While the name ‘Abraham’ as compared with‘Abram’ may not be of the same order of differentiation as otherdynastic names, it is significant that, as with other such names,the name of Abraham is applied throughout the Old Testamentto the patriarch alone.
Evidence of its application to other indi-viduals is attested only after the sixth century
A D ~~
It is suggested that the foregoing aspects of the person andfunction of Abraham are in keeping with his role as a ‘great man’and worthy founding father of a nation, and need to be taken intoaccount in any assessment of the historicity of the patriarchal
(I) was linked with a resurgence of the
worship of Marduk; W. G.
in W. S. McCullough (ed.), The
Seed of Wisdom: Essays in
(Univ. of Toronto Press,
attributes thisto respect, but the matter needs further investigation in comparison with other
of the many hundreds of the names of rabbis in the Mishnah andTalmud bears the name of Abraham (or indeed of Moses, David or Solomon).
Rabbah Gen. R.
states that a man should not give his son a name‘like Pharaoh, Sisera or Sennacherib but rather Abraham, Isaac. This doesnot appear to have taken effect quickly. The widespread use of Abraham as apersonal name comes into common use in parallel with that of Ibrahim inthe Islamic world after the seventh century
(I owe this reference to Dr.
The Religion of the Patriarchs’
For well over a hundred years the religious ideas and practices ofthe patriarchs have attracted scholarly attention. In view of theplace Abraham occupies in various religious traditions this isunderstandable. What is more surprising is that in the scholarlydebate, no clear consensus about the content of his religion has
At least four factors can be pinpointed which have contributedto this uncertainty. First, Genesis itself says relatively little aboutpatriarchal religion. It tells us much about their religious experi-ences, but little about their beliefs or religious practices.Secondly, the accounts of the patriarchs as we now have themare all post-Sinaitic, that is they presuppose the innovations inbelief and practice that date from the time of Moses. Various textsallude to the differences between the religion of Moses and that ofthe patriarchs. For example Exodus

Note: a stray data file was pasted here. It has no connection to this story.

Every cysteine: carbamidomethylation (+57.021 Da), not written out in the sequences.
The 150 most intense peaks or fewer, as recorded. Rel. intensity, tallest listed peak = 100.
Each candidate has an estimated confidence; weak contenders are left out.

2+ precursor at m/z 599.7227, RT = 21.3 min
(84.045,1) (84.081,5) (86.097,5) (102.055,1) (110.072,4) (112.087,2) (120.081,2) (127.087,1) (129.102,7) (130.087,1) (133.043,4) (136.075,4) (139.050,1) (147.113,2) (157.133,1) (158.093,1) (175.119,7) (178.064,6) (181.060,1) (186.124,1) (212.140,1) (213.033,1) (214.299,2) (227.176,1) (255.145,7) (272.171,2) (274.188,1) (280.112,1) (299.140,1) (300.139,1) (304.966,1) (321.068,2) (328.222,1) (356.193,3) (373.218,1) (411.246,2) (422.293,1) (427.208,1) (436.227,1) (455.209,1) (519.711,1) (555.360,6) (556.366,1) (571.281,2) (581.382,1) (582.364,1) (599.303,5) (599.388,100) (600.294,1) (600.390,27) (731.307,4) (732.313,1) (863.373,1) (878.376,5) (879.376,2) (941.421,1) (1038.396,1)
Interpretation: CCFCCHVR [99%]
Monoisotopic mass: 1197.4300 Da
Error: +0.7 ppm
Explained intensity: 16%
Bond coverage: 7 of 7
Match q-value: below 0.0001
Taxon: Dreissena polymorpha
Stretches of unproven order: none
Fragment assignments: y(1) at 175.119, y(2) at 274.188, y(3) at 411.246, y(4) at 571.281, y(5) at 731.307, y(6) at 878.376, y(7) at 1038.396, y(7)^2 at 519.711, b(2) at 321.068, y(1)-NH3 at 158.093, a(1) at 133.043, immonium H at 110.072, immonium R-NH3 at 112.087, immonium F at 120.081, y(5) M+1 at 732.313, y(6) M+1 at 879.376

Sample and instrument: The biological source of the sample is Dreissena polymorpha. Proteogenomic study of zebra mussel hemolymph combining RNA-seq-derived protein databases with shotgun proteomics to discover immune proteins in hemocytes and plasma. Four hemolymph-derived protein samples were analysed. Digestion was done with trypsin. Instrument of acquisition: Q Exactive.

says: ‘I appeared toAbraham, to Isaac, and to Jacob, as El Shaddai (God Almighty,RSV), but by my name the
I did not make myself known tothem.’ Joshua
states:‘Put away the gods your fathers servedbeyond the River, and in Egypt, and serve the
Both thesetexts appear to contrast the religious ideas and practices of thefathers with the post-Mosaic period. Yet Genesis itself gives veryfew hints that the patriarchs worshipped other gods. Indeed it
usually describes the God who appears and speaks to the patriarchs
(Yahweh), i.e. the God of Moses.
essay was written at the Hebrew University, Jerusalem, during sabbaticalleave there supported by a grant from the British Academy. I should also like tothank Professor F. M. Cross and Mr. A. R. Millard for advice on several points.
a thorough survey of German Protestant views in the last 100 years seeH. Weidmann,
Die Patriarchen und ihre Religion im
der Forschung seit
Vandenhoeck and Ruprecht, 1968).